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Endangered Colorado: Is it Too Late to Save One of Our Greatest Rivers?

What once was a majestic river is today a saline slurry, with a salt content so high it cannot be used to water even the most hardy of garden plants. What have we done?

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What reaches the mudflats of the delta today is agricultural runoff, wastewater that has flowed over fields, seeped into desert soils high in mineral salts, and pooled in reservoirs and back channels exposed to the sun. What once was a majestic river that each year in flood flushed clean the delta, replenishing the land with silt and nutrients, is today a saline slurry, with a salt content so high it cannot be used to water even the most hardy of garden plants. Thus by the time water provided to ranchers and farmers in the upper Colorado basin for a mere $3.50 an acre-foot reaches the delta, it must be treated and desalinated before it can be placed on Mexican fields, increasing the costs a hundredfold.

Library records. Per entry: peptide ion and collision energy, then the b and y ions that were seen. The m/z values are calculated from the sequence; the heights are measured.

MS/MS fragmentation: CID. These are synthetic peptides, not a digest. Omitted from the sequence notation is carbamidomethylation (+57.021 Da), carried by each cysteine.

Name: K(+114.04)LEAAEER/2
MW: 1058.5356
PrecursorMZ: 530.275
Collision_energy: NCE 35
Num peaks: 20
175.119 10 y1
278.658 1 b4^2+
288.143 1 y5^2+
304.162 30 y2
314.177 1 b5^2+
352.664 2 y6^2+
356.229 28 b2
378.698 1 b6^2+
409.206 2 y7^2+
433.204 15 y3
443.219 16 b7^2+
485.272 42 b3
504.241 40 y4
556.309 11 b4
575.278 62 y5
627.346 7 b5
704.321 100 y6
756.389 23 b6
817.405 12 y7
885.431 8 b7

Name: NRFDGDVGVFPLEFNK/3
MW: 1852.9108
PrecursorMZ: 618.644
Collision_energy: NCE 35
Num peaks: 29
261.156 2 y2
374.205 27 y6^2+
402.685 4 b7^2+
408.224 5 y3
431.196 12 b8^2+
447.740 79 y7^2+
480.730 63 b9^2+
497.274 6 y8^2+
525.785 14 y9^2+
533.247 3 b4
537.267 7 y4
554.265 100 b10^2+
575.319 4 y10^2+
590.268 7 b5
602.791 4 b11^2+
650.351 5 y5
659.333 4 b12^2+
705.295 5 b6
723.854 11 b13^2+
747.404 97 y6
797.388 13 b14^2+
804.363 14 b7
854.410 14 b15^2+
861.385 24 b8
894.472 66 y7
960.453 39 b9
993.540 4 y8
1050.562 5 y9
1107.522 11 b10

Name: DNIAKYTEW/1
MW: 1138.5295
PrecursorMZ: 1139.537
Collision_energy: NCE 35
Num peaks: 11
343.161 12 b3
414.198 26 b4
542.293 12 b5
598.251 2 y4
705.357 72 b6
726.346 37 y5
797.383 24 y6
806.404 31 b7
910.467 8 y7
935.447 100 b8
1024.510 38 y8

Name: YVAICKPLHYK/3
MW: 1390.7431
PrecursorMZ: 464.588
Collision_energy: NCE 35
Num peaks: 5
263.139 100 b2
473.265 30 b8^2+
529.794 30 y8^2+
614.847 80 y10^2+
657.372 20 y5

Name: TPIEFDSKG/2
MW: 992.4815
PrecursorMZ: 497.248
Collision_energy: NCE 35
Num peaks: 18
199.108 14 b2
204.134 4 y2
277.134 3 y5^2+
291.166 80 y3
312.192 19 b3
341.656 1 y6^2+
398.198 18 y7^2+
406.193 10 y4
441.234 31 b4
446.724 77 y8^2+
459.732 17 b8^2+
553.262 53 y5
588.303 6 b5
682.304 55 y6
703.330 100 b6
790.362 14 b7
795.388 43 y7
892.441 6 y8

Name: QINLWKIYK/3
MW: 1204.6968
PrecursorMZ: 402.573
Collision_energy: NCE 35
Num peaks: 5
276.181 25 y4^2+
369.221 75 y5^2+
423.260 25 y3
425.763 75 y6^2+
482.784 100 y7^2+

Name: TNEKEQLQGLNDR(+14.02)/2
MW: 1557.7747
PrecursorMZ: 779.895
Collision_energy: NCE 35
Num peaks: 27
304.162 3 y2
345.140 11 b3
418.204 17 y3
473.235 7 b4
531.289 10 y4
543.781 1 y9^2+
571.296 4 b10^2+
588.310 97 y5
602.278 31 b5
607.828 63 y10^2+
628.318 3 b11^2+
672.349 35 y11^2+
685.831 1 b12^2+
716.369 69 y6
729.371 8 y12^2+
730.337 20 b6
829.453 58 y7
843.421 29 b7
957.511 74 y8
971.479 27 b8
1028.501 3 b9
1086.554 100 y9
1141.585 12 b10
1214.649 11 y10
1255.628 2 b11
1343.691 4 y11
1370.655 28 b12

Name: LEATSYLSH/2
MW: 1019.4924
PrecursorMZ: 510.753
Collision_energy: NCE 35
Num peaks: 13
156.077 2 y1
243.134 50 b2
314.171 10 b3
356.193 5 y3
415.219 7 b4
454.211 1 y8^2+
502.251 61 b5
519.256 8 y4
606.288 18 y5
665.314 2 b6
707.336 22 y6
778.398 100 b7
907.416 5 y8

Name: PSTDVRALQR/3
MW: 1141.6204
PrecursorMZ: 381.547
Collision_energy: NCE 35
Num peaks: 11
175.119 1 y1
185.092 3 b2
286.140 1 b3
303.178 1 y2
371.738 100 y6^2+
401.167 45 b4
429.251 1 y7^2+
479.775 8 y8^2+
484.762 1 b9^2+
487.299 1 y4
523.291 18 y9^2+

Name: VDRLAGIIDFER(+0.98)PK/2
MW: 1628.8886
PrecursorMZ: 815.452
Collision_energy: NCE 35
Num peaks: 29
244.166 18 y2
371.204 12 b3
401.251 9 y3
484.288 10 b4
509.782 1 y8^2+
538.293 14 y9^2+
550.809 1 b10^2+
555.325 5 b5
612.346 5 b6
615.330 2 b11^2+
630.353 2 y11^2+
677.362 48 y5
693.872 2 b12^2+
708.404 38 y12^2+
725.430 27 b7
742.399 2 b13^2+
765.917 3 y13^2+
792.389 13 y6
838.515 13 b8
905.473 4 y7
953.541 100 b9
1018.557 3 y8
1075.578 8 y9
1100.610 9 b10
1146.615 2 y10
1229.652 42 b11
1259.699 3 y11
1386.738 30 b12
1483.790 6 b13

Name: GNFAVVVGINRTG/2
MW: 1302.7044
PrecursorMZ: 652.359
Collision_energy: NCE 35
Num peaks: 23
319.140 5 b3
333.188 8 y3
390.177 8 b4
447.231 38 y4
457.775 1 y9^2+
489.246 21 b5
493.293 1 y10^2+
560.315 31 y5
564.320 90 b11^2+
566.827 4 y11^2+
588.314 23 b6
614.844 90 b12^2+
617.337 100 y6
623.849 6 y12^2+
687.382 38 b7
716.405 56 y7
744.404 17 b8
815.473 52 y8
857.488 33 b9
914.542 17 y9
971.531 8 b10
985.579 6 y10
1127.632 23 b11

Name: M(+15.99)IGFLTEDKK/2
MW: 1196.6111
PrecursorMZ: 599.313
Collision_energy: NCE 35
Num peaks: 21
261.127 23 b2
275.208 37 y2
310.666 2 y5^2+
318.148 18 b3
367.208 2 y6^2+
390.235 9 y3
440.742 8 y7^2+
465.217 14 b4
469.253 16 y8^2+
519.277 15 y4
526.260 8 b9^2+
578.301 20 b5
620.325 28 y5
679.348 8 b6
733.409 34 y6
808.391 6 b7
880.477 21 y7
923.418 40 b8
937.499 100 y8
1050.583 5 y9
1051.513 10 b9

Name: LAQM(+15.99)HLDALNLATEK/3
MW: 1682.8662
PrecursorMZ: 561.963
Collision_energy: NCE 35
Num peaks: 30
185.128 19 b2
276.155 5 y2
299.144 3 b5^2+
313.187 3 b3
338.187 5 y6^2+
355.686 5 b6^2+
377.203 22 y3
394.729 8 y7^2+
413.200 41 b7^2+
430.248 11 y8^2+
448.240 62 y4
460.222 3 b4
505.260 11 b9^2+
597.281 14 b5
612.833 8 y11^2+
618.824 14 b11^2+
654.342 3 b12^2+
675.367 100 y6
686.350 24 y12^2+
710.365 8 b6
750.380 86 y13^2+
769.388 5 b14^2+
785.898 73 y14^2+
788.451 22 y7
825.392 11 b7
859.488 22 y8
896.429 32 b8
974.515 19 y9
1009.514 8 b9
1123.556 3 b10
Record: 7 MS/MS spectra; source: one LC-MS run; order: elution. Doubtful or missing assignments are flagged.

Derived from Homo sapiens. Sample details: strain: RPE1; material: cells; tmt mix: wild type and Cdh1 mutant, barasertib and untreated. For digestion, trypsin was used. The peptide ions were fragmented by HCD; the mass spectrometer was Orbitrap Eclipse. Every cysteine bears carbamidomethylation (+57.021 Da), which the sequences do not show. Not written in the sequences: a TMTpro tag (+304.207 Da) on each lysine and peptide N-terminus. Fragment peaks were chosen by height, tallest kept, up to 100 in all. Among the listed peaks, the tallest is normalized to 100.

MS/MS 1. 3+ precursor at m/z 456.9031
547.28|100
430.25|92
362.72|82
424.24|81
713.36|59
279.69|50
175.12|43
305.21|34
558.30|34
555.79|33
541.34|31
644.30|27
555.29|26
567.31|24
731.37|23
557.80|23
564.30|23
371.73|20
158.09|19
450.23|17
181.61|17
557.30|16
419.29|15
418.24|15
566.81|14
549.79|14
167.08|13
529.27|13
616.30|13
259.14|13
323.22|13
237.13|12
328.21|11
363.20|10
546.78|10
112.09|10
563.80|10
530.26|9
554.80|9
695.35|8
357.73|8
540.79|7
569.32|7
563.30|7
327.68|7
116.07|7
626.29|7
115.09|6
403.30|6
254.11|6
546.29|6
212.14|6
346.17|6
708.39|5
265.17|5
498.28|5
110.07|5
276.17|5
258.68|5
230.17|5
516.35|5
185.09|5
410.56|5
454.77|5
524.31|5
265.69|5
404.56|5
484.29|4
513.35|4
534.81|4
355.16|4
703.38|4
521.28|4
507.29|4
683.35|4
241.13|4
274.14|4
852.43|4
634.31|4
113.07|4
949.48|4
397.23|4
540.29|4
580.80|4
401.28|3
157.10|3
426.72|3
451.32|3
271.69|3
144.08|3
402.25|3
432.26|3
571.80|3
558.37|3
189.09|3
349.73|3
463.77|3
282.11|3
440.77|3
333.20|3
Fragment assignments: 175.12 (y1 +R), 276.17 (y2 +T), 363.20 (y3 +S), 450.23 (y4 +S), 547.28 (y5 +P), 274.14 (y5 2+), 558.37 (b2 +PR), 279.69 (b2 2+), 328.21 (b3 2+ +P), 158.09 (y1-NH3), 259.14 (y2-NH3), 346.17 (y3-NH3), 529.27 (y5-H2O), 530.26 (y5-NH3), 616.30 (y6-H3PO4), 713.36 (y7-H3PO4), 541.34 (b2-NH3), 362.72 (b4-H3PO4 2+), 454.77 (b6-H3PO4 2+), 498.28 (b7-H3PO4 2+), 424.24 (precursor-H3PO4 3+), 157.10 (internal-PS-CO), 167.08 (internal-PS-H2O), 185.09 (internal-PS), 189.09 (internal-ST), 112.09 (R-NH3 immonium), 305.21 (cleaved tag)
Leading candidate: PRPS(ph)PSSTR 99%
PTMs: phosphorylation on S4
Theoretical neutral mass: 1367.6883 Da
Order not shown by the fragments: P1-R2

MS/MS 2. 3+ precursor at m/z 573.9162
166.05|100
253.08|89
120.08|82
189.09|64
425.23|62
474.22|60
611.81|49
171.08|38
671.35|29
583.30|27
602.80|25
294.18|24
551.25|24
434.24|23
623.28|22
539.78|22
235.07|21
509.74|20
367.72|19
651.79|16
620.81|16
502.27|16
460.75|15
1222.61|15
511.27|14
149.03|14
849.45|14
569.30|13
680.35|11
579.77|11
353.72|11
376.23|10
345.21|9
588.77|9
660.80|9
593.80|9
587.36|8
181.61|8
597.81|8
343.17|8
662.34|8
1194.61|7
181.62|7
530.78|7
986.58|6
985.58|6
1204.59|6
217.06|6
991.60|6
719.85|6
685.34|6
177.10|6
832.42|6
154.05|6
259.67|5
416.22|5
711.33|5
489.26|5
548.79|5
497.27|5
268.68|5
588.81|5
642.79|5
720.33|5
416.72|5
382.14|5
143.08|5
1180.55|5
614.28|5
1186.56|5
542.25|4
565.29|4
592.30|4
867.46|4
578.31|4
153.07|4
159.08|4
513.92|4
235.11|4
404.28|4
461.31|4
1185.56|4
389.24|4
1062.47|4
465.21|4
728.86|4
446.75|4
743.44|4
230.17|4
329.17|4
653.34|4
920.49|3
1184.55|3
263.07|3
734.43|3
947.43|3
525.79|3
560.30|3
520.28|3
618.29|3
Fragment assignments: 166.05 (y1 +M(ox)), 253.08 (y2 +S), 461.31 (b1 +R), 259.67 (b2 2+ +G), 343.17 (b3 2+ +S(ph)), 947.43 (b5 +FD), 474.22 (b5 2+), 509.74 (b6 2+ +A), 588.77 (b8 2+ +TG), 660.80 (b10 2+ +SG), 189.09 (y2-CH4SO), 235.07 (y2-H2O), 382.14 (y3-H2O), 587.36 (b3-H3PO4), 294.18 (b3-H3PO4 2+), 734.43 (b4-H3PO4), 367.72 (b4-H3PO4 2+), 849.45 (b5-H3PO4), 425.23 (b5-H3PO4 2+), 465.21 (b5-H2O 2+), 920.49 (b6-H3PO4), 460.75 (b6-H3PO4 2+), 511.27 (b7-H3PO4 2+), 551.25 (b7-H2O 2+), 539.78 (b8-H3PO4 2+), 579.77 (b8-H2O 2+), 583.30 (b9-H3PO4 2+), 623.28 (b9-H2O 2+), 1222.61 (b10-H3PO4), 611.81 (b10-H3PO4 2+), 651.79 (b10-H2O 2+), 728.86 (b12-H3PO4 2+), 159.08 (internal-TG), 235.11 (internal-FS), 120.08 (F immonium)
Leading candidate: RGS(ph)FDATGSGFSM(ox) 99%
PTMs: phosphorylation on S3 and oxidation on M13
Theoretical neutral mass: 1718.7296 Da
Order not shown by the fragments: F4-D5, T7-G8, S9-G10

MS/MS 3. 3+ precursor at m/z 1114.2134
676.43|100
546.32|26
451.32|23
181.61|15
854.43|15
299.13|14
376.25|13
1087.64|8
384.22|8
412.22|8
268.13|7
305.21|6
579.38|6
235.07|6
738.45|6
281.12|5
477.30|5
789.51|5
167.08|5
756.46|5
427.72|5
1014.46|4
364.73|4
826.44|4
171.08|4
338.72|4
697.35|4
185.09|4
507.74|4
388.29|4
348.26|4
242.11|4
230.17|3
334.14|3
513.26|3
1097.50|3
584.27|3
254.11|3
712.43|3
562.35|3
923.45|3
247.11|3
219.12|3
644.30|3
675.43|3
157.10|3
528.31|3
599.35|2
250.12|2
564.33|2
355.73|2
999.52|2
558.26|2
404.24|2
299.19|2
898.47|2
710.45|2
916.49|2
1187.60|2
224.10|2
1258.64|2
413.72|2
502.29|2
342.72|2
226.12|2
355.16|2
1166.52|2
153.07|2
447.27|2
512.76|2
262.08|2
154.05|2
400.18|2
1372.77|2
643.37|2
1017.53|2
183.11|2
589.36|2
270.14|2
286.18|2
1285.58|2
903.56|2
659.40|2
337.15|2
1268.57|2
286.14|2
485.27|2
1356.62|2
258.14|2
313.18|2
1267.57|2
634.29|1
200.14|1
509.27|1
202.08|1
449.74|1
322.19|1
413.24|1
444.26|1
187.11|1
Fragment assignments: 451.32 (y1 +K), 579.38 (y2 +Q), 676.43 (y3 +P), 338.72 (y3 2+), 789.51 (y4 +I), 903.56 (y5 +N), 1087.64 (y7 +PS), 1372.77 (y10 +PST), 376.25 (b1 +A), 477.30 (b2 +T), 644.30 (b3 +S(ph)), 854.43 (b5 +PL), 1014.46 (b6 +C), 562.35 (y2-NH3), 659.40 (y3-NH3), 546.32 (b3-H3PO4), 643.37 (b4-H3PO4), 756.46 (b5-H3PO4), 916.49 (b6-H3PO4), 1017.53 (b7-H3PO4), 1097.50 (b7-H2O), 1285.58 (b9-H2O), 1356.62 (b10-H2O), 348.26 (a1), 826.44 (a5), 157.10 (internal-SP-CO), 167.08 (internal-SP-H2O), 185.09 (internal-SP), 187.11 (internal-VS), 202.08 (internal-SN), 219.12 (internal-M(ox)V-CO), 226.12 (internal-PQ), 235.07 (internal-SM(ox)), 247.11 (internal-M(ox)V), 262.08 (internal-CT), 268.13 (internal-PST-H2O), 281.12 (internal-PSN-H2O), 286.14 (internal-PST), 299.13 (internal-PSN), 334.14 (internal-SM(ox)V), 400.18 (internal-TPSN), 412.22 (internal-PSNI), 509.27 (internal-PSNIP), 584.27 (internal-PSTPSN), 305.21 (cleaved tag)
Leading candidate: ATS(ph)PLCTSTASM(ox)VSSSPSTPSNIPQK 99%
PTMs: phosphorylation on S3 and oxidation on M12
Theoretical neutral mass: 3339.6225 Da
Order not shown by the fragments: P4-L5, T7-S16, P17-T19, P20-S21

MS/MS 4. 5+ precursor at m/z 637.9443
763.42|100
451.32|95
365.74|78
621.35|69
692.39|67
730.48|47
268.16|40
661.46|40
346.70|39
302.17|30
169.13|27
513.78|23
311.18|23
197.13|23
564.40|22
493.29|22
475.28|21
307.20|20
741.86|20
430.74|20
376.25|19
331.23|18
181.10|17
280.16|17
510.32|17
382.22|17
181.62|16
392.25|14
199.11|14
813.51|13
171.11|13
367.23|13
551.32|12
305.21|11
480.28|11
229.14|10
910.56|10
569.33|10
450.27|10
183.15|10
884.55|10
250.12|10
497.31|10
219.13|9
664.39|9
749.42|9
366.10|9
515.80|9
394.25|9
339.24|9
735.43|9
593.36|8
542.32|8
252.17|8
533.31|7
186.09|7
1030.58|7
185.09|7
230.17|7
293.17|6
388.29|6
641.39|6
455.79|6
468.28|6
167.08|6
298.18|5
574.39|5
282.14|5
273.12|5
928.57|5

To walk down a gravel road just south of the border town of San Luis Rio Colorado and watch what remains of the Colorado pass through rusted culverts, bringing not fertility but toxicity to the land, is to ask what on earth became of this stream so revered in the American imagination, and yet now so despoiled that it today reaches the ocean a river only in name.

 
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